Capturing the maximum value
To capture the maximum value of the investment is clearly key, and, one size certainly doesn’t fit all. For example, it may be that the whole of the potential capacity is required to provide high density end to end travel. For other projects there are constraints, such as with High Speed 1 (HS1), where the Channel Tunnel provides paths for car and freight shuttles which limit the volume of long distance Eurostar services.
The introduction of medium speed domestic commuter services on the Kent to London section provided a means of getting better value for money by using spare train paths, and a win-win solution by providing a stopping service to include those in the neighbourhoods through which it passed.
Tianjin Yujiapu Station China
But transport benefits are only part of the story. Putting a high speed railway station in a city can have a transformative effect, such as in Lille, France, where the declining industrial town has been reborn as a thriving city. But there are other cities worldwide where the effect has not been so successful. High speed rail has to complement an existing strategy; it cannot simply generate activities in a vacuum. The high-speed line then becomes a catalyst for continuing growth.
Many procurement and delivery alternatives have been tried over recent years, particularly in Europe, from the totally “State” planned and delivered early TGVs in France to the private sector delivery of HS1 in UK, the combination of public and private contracts in Holland, and the current Tours-Bordeaux line concession in France.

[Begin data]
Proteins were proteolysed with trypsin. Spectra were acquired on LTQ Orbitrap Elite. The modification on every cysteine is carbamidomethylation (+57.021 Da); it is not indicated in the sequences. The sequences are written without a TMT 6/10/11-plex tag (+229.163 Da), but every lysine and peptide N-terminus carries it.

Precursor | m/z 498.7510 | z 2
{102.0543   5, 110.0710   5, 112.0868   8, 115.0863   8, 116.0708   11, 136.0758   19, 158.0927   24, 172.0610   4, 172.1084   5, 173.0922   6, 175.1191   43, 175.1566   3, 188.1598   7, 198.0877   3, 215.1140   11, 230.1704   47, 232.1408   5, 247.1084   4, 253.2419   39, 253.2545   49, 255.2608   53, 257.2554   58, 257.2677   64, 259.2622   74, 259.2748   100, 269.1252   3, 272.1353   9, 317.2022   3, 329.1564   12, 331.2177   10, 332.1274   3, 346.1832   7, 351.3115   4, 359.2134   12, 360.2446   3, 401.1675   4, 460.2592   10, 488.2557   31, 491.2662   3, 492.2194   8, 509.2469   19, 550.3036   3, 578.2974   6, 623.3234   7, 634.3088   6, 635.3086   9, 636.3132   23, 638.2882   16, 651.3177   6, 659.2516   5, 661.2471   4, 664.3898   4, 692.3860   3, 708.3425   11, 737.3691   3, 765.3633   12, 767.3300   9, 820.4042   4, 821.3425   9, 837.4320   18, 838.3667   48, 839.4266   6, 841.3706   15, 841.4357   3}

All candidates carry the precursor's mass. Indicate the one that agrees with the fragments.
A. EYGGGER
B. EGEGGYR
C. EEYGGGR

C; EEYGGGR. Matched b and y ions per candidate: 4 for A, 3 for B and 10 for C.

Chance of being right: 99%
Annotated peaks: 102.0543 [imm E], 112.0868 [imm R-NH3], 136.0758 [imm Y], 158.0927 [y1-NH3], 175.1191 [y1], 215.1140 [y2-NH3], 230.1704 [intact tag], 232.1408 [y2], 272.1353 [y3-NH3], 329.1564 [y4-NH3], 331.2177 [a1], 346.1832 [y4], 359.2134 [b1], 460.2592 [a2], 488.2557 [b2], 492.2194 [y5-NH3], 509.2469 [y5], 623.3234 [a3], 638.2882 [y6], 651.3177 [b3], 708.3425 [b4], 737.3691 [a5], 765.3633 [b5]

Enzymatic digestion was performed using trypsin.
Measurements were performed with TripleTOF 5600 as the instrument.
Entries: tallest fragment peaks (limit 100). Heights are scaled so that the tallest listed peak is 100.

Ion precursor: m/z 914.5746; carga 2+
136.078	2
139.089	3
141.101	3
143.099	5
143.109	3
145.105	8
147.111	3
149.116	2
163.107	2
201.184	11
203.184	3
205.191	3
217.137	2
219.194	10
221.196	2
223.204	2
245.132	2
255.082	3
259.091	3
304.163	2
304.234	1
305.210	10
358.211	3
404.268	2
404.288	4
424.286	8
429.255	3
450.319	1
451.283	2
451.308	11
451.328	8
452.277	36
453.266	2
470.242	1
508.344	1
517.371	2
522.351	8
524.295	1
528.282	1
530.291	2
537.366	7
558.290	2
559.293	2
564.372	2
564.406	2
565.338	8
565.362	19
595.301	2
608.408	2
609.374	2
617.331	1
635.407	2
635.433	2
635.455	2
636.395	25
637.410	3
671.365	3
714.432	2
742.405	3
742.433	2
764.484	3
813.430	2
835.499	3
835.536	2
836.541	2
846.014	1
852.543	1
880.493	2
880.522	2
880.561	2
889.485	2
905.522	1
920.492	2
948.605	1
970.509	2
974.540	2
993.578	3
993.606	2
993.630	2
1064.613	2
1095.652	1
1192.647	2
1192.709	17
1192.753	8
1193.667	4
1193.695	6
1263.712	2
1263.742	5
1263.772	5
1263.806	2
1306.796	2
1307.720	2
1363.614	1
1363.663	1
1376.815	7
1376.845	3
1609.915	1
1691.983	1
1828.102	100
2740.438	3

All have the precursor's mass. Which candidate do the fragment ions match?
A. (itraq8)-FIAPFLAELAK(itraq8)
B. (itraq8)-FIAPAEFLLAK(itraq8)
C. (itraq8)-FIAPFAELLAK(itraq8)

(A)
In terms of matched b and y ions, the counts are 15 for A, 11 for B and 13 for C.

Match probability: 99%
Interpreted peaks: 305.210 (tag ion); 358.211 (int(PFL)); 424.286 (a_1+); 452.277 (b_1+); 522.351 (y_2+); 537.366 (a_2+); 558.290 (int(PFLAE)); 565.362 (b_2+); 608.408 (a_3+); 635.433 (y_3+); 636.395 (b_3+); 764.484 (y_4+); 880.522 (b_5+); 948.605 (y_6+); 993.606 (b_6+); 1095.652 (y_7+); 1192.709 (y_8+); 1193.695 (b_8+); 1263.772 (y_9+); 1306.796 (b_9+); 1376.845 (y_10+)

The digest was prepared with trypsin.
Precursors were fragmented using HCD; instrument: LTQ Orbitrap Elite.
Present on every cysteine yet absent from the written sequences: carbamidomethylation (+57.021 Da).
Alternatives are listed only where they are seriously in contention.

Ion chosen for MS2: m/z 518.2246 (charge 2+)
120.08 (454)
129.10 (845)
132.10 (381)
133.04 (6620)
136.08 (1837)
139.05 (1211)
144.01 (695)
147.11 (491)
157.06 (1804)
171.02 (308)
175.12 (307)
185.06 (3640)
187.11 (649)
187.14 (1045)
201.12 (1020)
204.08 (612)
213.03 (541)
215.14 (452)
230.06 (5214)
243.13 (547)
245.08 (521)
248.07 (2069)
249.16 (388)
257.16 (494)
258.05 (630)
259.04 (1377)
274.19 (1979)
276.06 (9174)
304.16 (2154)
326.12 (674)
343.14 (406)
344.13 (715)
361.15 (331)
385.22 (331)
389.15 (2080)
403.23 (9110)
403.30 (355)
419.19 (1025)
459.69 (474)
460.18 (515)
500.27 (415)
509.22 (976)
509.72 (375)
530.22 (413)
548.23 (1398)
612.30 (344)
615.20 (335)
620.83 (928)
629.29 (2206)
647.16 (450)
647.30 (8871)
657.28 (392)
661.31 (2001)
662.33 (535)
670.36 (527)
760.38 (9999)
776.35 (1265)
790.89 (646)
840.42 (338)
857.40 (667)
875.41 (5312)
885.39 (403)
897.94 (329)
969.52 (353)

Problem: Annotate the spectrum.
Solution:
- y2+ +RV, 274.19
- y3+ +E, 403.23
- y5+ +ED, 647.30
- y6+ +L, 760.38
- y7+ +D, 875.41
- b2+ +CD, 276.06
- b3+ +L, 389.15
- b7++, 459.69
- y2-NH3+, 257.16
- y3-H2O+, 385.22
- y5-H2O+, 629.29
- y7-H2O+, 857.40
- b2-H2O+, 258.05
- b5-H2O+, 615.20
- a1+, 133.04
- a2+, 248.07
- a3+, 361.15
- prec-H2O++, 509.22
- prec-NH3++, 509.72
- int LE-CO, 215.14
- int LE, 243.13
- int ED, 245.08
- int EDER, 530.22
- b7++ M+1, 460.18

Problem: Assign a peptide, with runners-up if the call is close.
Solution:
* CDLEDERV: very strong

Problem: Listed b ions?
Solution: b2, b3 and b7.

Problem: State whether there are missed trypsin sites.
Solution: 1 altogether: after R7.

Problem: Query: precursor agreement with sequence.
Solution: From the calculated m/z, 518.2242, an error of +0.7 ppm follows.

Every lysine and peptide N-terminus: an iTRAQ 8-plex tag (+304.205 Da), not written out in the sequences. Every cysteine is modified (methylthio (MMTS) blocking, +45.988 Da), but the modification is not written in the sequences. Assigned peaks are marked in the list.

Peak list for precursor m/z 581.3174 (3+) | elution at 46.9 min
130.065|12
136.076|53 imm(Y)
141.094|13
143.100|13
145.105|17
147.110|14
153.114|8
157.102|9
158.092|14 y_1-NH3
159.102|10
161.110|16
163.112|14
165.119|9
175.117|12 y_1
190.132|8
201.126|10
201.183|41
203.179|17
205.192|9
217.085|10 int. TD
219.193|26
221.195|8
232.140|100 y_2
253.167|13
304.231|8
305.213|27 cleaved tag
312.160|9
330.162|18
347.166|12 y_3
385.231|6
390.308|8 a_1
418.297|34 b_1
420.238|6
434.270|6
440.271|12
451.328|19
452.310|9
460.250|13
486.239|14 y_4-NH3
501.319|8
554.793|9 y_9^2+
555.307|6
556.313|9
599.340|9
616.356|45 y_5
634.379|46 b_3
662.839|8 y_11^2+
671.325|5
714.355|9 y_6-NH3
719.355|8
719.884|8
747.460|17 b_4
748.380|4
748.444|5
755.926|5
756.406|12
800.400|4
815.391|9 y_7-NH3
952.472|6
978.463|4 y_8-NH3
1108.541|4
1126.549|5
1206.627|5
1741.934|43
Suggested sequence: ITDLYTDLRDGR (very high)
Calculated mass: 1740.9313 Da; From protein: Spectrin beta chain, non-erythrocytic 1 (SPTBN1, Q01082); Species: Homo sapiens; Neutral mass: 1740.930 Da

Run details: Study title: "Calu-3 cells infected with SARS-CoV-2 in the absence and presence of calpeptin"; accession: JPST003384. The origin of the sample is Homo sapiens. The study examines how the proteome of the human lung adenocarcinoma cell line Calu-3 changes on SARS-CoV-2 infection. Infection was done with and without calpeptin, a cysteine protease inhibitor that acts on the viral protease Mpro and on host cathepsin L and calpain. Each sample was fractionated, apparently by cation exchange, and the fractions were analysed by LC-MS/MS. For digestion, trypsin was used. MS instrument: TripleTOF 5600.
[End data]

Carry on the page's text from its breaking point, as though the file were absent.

HS1’s delivery marked the beginning of a turnaround in the delivery of major infrastructure projects in the UK. While the private funding side of the project encountered the inevitable fare-box risk issues; the innovative integrated project management, design and construction collaborative approach allowed the complex interfaces and stakeholders to be managed effectively, and the project delivered on time and on budget. The lessons learned included:
- High speed rail projects have complex interfaces, and require a clear understanding and hands-on management of the whole project interfaces between civil infrastructure, control systems and rolling stock, from beginning to commissioning
- An experienced and secure delivery agent is needed to gain the confidence of the funding institutions
- Matching the ability of the industry to perform, and sizing contracts accordingly is essential
- The private sector can take construction over-run risk in some circumstances
- Target price contracts work, but are not appropriate for all types of work
- Incentivising neighbouring contracts to achieve together can work well
- Build off-site of route wide items, can bring economies of scale
- Appropriate common cost items paid by client work well
- Early contractor involvement is a benefit.
Delivering high speed rail brings together a whole range of skills. To successfully deliver a quality, well designed, and operational railway that will stand the test of time requires exceptional planning and the best our industry has to offer.
- This article was written by Arup director and global rail leader Colin Stewart